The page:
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Respecting, Not Worshipping, Free Markets

In his modern classic “The Call,” the Christian social critic Dr. Os Guinness (and yes, for those wondering about the name, beer is in his blood) tells of a blunt Singaporean economist who made the following statement:
The decisive question for the West is its capacity to direct and discipline capitalism with an ethic strong enough to do so. I myself don’t believe the West can do it.
In my mind, that question—and the quest for a different and more hopeful answer—sits at the heart of the Values & Capitalism initiative. A number of traps are set against us. One temptation for many religious types on the Right—accustomed to running in circles that confusingly mix and mingle strictly-business interests with the politics of piety—is to assume that capitalism can operate independent of higher values. There is no reason to guard one’s heart in this realm, the seductive whisper goes, because the market itself turns vice into virtue. Each person need simply to follow his or her natural affinity for self-interest and societal betterment magically results, right? But this makes too much of Adam Smith’s famous insight, “It is not from the benevolence of the butcher, the brewer, or the baker that we expect our dinner, but from their regard to their own interest.” Before setting the self-interest cruise control, we should remember that the same man who penned “The Wealth of Nations” also wrote “The Theory of Moral Sentiments” where he observed:
And hence it is, that to feel much for others and little for ourselves, that to restrain our selfish, and to indulge our benevolent affections, constitutes the perfection of human nature; and can alone produce among mankind that harmony of sentiments and passions in which consists their whole grace and propriety. As to love our neighbor as we love ourselves is the great law of Christianity, so it is the great precept of nature.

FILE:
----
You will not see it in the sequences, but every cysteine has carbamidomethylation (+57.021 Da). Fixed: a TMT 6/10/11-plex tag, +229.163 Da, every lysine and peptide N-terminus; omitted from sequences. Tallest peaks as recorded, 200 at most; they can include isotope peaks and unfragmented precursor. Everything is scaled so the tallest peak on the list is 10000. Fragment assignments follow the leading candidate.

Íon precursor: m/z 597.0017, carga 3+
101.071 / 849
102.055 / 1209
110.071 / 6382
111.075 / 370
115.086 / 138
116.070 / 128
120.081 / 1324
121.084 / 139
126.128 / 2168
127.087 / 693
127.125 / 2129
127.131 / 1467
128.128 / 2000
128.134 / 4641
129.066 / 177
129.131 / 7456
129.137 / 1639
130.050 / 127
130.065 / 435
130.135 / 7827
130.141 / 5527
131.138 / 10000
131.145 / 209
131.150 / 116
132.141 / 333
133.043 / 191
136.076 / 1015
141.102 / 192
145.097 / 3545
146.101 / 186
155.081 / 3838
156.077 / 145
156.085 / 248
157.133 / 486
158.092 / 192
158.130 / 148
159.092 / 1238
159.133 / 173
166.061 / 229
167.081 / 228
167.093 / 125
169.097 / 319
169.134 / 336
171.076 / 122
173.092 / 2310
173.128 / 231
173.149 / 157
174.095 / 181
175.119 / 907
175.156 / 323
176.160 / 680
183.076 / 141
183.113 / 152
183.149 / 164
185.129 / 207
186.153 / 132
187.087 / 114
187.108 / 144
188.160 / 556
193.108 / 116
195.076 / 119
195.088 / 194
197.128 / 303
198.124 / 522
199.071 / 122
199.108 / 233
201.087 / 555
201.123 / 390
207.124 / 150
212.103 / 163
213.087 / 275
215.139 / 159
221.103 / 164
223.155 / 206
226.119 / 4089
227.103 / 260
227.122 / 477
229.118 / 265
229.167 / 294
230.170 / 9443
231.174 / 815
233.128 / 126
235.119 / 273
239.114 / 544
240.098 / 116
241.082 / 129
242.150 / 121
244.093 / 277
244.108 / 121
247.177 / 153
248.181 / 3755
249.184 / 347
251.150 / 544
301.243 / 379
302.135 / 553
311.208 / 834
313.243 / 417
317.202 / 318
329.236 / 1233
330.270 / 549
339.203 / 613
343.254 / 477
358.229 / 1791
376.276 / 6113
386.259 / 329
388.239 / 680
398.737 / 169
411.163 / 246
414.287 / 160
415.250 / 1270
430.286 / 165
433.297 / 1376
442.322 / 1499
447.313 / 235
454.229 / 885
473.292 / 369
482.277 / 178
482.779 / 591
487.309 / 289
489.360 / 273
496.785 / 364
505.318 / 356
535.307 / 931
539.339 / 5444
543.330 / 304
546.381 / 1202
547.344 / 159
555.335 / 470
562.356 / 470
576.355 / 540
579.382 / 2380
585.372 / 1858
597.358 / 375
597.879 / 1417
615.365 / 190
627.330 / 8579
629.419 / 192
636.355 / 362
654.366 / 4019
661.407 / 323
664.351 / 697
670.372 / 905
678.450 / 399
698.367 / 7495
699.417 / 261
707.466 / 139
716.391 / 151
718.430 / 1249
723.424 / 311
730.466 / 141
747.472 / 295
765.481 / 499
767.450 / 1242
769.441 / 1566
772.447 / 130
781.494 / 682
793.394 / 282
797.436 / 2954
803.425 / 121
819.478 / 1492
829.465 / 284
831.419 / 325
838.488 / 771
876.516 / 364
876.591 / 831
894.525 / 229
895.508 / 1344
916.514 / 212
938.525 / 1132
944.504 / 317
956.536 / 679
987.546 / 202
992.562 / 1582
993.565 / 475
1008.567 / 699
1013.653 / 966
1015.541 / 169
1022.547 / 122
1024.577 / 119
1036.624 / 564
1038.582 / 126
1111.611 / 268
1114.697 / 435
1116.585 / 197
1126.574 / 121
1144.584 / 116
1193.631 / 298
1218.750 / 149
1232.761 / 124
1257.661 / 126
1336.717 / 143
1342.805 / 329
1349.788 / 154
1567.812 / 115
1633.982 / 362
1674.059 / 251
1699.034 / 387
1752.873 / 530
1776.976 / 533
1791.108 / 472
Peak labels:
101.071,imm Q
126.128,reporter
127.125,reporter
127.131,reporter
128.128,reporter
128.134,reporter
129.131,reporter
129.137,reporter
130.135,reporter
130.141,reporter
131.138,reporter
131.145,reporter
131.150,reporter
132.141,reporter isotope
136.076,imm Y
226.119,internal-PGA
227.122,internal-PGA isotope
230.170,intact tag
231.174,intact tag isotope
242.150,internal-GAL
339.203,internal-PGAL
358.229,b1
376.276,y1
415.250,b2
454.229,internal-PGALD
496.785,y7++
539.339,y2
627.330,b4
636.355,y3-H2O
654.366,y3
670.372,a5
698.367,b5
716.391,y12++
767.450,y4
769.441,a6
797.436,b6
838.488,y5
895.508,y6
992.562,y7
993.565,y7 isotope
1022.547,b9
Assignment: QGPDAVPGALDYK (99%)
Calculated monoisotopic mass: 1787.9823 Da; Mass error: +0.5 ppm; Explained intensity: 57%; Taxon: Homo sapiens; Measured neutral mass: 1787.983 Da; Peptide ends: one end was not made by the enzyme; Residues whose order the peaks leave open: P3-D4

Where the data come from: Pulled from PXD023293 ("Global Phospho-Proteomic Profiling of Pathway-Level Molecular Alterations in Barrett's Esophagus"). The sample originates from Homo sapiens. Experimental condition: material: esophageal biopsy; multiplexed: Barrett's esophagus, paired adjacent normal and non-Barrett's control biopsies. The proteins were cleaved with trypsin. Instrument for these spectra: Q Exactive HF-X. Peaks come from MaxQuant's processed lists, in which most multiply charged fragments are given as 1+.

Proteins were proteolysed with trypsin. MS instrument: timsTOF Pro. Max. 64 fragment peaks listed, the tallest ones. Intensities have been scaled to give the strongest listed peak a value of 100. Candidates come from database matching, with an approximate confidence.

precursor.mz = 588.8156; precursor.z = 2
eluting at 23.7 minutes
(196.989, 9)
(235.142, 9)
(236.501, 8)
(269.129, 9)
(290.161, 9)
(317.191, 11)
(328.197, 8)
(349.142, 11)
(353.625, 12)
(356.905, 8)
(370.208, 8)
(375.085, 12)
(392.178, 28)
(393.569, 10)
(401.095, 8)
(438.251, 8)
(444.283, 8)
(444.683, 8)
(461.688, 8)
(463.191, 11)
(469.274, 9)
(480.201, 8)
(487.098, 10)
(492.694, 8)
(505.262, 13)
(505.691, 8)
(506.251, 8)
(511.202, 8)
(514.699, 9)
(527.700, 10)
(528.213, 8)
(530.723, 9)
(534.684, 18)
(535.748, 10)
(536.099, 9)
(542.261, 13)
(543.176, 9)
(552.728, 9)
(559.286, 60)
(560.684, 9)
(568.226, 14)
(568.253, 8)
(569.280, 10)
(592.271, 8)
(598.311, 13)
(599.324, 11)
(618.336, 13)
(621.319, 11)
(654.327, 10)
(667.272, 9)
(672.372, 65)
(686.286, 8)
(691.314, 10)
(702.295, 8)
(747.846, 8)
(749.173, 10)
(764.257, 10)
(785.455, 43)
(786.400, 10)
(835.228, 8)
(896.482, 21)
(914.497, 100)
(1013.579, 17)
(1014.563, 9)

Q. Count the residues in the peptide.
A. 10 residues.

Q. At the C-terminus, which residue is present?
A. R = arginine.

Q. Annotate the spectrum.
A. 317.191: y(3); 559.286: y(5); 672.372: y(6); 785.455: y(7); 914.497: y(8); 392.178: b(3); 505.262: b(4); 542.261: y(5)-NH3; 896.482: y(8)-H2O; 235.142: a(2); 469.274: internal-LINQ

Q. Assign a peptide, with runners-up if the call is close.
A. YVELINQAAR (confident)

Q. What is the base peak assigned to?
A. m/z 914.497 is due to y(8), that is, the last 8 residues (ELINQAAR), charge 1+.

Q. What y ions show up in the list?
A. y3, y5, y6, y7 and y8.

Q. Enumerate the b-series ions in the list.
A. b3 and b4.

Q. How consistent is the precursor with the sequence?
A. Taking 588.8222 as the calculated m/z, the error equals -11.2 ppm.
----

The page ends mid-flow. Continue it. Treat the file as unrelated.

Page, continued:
Smith advocated capitalism within a pre-existing cultural framework rooted in natural law, rather than directly proclaiming it as an independent or self-executing source of morality. For many, however, free market principles have indeed risen to just such a higher realm, a phenomenon long chronicled by University of Maryland’s Dr. Robert Nelson in works such as “Economics as Religion: From Samuelson to Chicago and Beyond.” Regarding the existence of a supreme being, Nelson counts himself an agnostic, but this economist with a keen eye for quasi-spiritual worldviews concludes, “The most vital religion of the modern age has been economic progress.” He sees modern day oracles like Gary Becker and Richard Posner as openly asserting that “self-interest, not the teachings of the church, drive the world.”
As a follower first of Christ rather than Smith or the Chicago School, I am reminded of the parable in Luke 14 about the fool who found his security in bigger barns filled with grain. Jesus concludes that it is better to be a simple barnless bird cared for by the Father than “one who lays up treasure for himself and is not rich toward God.” Paul famously warned that “the love of money is a root of all kinds of evil,” and elsewhere Jesus went so far as to describe wealth as a spiritual power (Mammon) in conflict with the one true God. Christians must therefore engage any wealth-creating system with caution, because all economic arrangements are subject to abuse. We should view capitalism with respect—not worshipful awe—recognizing that free markets can be good as opposed to believing that free markets are intrinsically good. The goal is to effectively control this power tool while not becoming a cog in service to a machine that controls us. Thankfully, as suggested in the parable of the talents found in Matthew 25, the voluntary transactions, innovation and entrepreneurship that free markets foster can often lead to hearing the words “Well done, good and faithful servant,” from the true Master. The successful stewards in that story recognized their relationship to the Master and that subsidiary position guided their successful thinking. On the other hand, the rich young ruler of Matthew 19 turned away from Jesus because he was convinced that the wealth he possessed was his and his alone. Os Guinness summarizes the situation well saying, “Either we serve God and use money or we serve money and use God. Ultimately we follow what we have loved most intensely to is natural destination—eternity or death—’for where your treasure is, there will your heart be too.'” John Murdock is a natural resources attorney working in Washington, D.C. John has also been published in The New Atlantis, Relevant and Christianity Today among others.